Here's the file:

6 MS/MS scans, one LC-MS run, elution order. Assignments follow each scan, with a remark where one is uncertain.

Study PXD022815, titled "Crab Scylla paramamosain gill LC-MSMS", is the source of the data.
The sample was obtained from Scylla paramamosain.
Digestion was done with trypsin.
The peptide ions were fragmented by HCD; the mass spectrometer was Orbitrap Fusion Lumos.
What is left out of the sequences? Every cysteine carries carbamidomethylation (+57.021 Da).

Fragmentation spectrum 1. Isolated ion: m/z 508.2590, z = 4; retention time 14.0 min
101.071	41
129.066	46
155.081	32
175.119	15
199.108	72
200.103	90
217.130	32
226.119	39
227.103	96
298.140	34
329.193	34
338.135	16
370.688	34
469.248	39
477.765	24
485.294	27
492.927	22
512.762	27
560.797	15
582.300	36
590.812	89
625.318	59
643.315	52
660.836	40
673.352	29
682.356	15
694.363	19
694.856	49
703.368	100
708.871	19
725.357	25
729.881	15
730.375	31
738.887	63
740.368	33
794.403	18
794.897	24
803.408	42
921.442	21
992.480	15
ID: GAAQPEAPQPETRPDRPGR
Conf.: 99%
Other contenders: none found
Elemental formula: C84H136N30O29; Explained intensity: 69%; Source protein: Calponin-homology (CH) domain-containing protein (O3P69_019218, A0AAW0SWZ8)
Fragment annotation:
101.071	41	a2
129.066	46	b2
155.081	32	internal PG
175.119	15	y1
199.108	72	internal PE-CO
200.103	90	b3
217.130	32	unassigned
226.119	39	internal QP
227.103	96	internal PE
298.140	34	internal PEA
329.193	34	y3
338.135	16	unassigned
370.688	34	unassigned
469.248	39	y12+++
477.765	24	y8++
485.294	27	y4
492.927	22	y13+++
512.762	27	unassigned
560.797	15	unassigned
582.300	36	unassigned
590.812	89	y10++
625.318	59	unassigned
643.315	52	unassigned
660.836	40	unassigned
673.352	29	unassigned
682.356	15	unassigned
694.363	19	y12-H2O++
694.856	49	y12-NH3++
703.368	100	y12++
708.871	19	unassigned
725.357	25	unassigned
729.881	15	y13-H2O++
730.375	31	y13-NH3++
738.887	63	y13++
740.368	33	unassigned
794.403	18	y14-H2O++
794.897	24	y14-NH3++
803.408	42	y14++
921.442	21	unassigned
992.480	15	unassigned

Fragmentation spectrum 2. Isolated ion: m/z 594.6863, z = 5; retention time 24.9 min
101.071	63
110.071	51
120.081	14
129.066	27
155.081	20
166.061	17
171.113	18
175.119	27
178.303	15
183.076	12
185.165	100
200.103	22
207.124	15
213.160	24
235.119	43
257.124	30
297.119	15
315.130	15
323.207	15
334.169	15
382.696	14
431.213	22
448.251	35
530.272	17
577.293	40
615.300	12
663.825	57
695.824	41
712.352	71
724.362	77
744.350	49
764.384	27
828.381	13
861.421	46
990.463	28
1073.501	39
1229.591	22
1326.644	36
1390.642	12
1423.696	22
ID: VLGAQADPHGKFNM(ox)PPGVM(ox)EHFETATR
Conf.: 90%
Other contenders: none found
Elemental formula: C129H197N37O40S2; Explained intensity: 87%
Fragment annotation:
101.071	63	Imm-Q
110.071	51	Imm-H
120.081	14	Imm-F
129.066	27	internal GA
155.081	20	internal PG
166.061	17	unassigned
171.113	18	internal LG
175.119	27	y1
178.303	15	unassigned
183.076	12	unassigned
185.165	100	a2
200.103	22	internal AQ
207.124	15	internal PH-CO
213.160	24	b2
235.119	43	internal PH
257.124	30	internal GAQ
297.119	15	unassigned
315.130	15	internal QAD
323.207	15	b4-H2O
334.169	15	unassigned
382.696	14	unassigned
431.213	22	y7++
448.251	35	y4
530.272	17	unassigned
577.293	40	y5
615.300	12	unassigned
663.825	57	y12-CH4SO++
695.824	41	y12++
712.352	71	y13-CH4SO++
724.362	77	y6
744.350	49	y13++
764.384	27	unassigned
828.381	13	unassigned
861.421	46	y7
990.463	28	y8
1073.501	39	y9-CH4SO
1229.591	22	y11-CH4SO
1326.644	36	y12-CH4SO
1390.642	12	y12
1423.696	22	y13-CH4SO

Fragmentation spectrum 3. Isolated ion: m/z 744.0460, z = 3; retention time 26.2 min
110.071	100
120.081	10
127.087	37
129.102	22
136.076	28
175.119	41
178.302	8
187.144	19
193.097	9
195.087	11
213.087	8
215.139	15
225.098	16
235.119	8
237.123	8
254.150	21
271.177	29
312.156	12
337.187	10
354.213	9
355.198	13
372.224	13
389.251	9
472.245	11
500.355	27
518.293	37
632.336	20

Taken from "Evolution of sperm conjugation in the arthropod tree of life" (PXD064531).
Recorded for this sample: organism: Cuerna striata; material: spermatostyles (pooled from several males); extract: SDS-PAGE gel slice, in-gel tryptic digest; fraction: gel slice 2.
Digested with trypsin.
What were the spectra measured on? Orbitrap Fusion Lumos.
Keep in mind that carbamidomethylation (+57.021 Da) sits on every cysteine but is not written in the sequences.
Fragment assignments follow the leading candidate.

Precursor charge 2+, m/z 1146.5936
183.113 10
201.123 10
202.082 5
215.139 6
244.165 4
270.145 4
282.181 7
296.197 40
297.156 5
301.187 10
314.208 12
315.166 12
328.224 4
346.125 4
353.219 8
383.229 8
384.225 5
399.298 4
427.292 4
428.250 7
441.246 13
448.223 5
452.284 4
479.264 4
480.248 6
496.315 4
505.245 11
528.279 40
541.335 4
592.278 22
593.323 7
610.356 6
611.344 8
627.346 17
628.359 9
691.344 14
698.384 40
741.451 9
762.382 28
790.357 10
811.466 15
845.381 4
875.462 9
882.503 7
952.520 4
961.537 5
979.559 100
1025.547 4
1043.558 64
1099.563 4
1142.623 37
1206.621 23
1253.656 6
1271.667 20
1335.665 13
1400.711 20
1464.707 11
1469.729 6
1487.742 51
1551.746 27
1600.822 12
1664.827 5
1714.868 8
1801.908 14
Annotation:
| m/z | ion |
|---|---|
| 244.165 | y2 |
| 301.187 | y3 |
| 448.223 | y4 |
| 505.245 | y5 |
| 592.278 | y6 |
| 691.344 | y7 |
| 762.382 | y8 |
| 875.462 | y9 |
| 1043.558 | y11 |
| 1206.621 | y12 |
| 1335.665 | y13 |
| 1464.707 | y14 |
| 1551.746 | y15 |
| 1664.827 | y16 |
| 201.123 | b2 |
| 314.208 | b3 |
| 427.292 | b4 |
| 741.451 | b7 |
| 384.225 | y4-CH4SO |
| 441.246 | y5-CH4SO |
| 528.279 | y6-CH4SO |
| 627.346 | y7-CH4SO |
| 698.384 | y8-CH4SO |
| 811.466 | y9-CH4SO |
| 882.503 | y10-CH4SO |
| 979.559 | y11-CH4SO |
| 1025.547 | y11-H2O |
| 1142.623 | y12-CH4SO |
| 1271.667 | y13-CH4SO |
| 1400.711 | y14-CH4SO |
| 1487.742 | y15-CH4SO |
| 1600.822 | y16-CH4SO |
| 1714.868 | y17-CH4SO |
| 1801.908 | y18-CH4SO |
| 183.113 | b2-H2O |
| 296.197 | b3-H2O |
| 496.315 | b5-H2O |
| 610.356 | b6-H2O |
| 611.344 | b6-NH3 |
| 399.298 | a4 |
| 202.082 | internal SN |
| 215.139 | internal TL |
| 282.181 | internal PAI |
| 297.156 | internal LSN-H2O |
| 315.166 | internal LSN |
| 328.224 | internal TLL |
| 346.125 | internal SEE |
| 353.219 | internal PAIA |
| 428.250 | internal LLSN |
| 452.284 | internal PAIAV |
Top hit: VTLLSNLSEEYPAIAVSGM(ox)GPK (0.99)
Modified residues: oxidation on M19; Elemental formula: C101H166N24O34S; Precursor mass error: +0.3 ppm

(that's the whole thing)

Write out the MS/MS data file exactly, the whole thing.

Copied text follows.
6 MS/MS scans, one LC-MS run, elution order. Assignments follow each scan, with a remark where one is uncertain.

Study PXD022815, titled "Crab Scylla paramamosain gill LC-MSMS", is the source of the data.
The sample was obtained from Scylla paramamosain.
Digestion was done with trypsin.
The peptide ions were fragmented by HCD; the mass spectrometer was Orbitrap Fusion Lumos.
What is left out of the sequences? Every cysteine carries carbamidomethylation (+57.021 Da).

Fragmentation spectrum 1. Isolated ion: m/z 508.2590, z = 4; retention time 14.0 min
101.071	41
129.066	46
155.081	32
175.119	15
199.108	72
200.103	90
217.130	32
226.119	39
227.103	96
298.140	34
329.193	34
338.135	16
370.688	34
469.248	39
477.765	24
485.294	27
492.927	22
512.762	27
560.797	15
582.300	36
590.812	89
625.318	59
643.315	52
660.836	40
673.352	29
682.356	15
694.363	19
694.856	49
703.368	100
708.871	19
725.357	25
729.881	15
730.375	31
738.887	63
740.368	33
794.403	18
794.897	24
803.408	42
921.442	21
992.480	15
ID: GAAQPEAPQPETRPDRPGR
Conf.: 99%
Other contenders: none found
Elemental formula: C84H136N30O29; Explained intensity: 69%; Source protein: Calponin-homology (CH) domain-containing protein (O3P69_019218, A0AAW0SWZ8)
Fragment annotation:
101.071	41	a2
129.066	46	b2
155.081	32	internal PG
175.119	15	y1
199.108	72	internal PE-CO
200.103	90	b3
217.130	32	unassigned
226.119	39	internal QP
227.103	96	internal PE
298.140	34	internal PEA
329.193	34	y3
338.135	16	unassigned
370.688	34	unassigned
469.248	39	y12+++
477.765	24	y8++
485.294	27	y4
492.927	22	y13+++
512.762	27	unassigned
560.797	15	unassigned
582.300	36	unassigned
590.812	89	y10++
625.318	59	unassigned
643.315	52	unassigned
660.836	40	unassigned
673.352	29	unassigned
682.356	15	unassigned
694.363	19	y12-H2O++
694.856	49	y12-NH3++
703.368	100	y12++
708.871	19	unassigned
725.357	25	unassigned
729.881	15	y13-H2O++
730.375	31	y13-NH3++
738.887	63	y13++
740.368	33	unassigned
794.403	18	y14-H2O++
794.897	24	y14-NH3++
803.408	42	y14++
921.442	21	unassigned
992.480	15	unassigned

Fragmentation spectrum 2. Isolated ion: m/z 594.6863, z = 5; retention time 24.9 min
101.071	63
110.071	51
120.081	14
129.066	27
155.081	20
166.061	17
171.113	18
175.119	27
178.303	15
183.076	12
185.165	100
200.103	22
207.124	15
213.160	24
235.119	43
257.124	30
297.119	15
315.130	15
323.207	15
334.169	15
382.696	14
431.213	22
448.251	35
530.272	17
577.293	40
615.300	12
663.825	57
695.824	41
712.352	71
724.362	77
744.350	49
764.384	27
828.381	13
861.421	46
990.463	28
1073.501	39
1229.591	22
1326.644	36
1390.642	12
1423.696	22
ID: VLGAQADPHGKFNM(ox)PPGVM(ox)EHFETATR
Conf.: 90%
Other contenders: none found
Elemental formula: C129H197N37O40S2; Explained intensity: 87%
Fragment annotation:
101.071	63	Imm-Q
110.071	51	Imm-H
120.081	14	Imm-F
129.066	27	internal GA
155.081	20	internal PG
166.061	17	unassigned
171.113	18	internal LG
175.119	27	y1
178.303	15	unassigned
183.076	12	unassigned
185.165	100	a2
200.103	22	internal AQ
207.124	15	internal PH-CO
213.160	24	b2
235.119	43	internal PH
257.124	30	internal GAQ
297.119	15	unassigned
315.130	15	internal QAD
323.207	15	b4-H2O
334.169	15	unassigned
382.696	14	unassigned
431.213	22	y7++
448.251	35	y4
530.272	17	unassigned
577.293	40	y5
615.300	12	unassigned
663.825	57	y12-CH4SO++
695.824	41	y12++
712.352	71	y13-CH4SO++
724.362	77	y6
744.350	49	y13++
764.384	27	unassigned
828.381	13	unassigned
861.421	46	y7
990.463	28	y8
1073.501	39	y9-CH4SO
1229.591	22	y11-CH4SO
1326.644	36	y12-CH4SO
1390.642	12	y12
1423.696	22	y13-CH4SO

Fragmentation spectrum 3. Isolated ion: m/z 744.0460, z = 3; retention time 26.2 min
110.071	100
120.081	10
127.087	37
129.102	22
136.076	28
175.119	41
178.302	8
187.144	19
193.097	9
195.087	11
213.087	8
215.139	15
225.098	16
235.119	8
237.123	8
254.150	21
271.177	29
312.156	12
337.187	10
354.213	9
355.198	13
372.224	13
389.251	9
472.245	11
500.355	27
518.293	37
632.336	20

Taken from "Evolution of sperm conjugation in the arthropod tree of life" (PXD064531).
Recorded for this sample: organism: Cuerna striata; material: spermatostyles (pooled from several males); extract: SDS-PAGE gel slice, in-gel tryptic digest; fraction: gel slice 2.
Digested with trypsin.
What were the spectra measured on? Orbitrap Fusion Lumos.
Keep in mind that carbamidomethylation (+57.021 Da) sits on every cysteine but is not written in the sequences.
Fragment assignments follow the leading candidate.

Precursor charge 2+, m/z 1146.5936
183.113 10
201.123 10
202.082 5
215.139 6
244.165 4
270.145 4
282.181 7
296.197 40
297.156 5
301.187 10
314.208 12
315.166 12
328.224 4
346.125 4
353.219 8
383.229 8
384.225 5
399.298 4
427.292 4
428.250 7
441.246 13
448.223 5
452.284 4
479.264 4
480.248 6
496.315 4
505.245 11
528.279 40
541.335 4
592.278 22
593.323 7
610.356 6
611.344 8
627.346 17
628.359 9
691.344 14
698.384 40
741.451 9
762.382 28
790.357 10
811.466 15
845.381 4
875.462 9
882.503 7
952.520 4
961.537 5
979.559 100
1025.547 4
1043.558 64
1099.563 4
1142.623 37
1206.621 23
1253.656 6
1271.667 20
1335.665 13
1400.711 20
1464.707 11
1469.729 6
1487.742 51
1551.746 27
1600.822 12
1664.827 5
1714.868 8
1801.908 14
Annotation:
| m/z | ion |
|---|---|
| 244.165 | y2 |
| 301.187 | y3 |
| 448.223 | y4 |
| 505.245 | y5 |
| 592.278 | y6 |
| 691.344 | y7 |
| 762.382 | y8 |
| 875.462 | y9 |
| 1043.558 | y11 |
| 1206.621 | y12 |
| 1335.665 | y13 |
| 1464.707 | y14 |
| 1551.746 | y15 |
| 1664.827 | y16 |
| 201.123 | b2 |
| 314.208 | b3 |
| 427.292 | b4 |
| 741.451 | b7 |
| 384.225 | y4-CH4SO |
| 441.246 | y5-CH4SO |
| 528.279 | y6-CH4SO |
| 627.346 | y7-CH4SO |
| 698.384 | y8-CH4SO |
| 811.466 | y9-CH4SO |
| 882.503 | y10-CH4SO |
| 979.559 | y11-CH4SO |
| 1025.547 | y11-H2O |
| 1142.623 | y12-CH4SO |
| 1271.667 | y13-CH4SO |
| 1400.711 | y14-CH4SO |
| 1487.742 | y15-CH4SO |
| 1600.822 | y16-CH4SO |
| 1714.868 | y17-CH4SO |
| 1801.908 | y18-CH4SO |
| 183.113 | b2-H2O |
| 296.197 | b3-H2O |
| 496.315 | b5-H2O |
| 610.356 | b6-H2O |
| 611.344 | b6-NH3 |
| 399.298 | a4 |
| 202.082 | internal SN |
| 215.139 | internal TL |
| 282.181 | internal PAI |
| 297.156 | internal LSN-H2O |
| 315.166 | internal LSN |
| 328.224 | internal TLL |
| 346.125 | internal SEE |
| 353.219 | internal PAIA |
| 428.250 | internal LLSN |
| 452.284 | internal PAIAV |
Top hit: VTLLSNLSEEYPAIAVSGM(ox)GPK (0.99)
Modified residues: oxidation on M19; Elemental formula: C101H166N24O34S; Precursor mass error: +0.3 ppm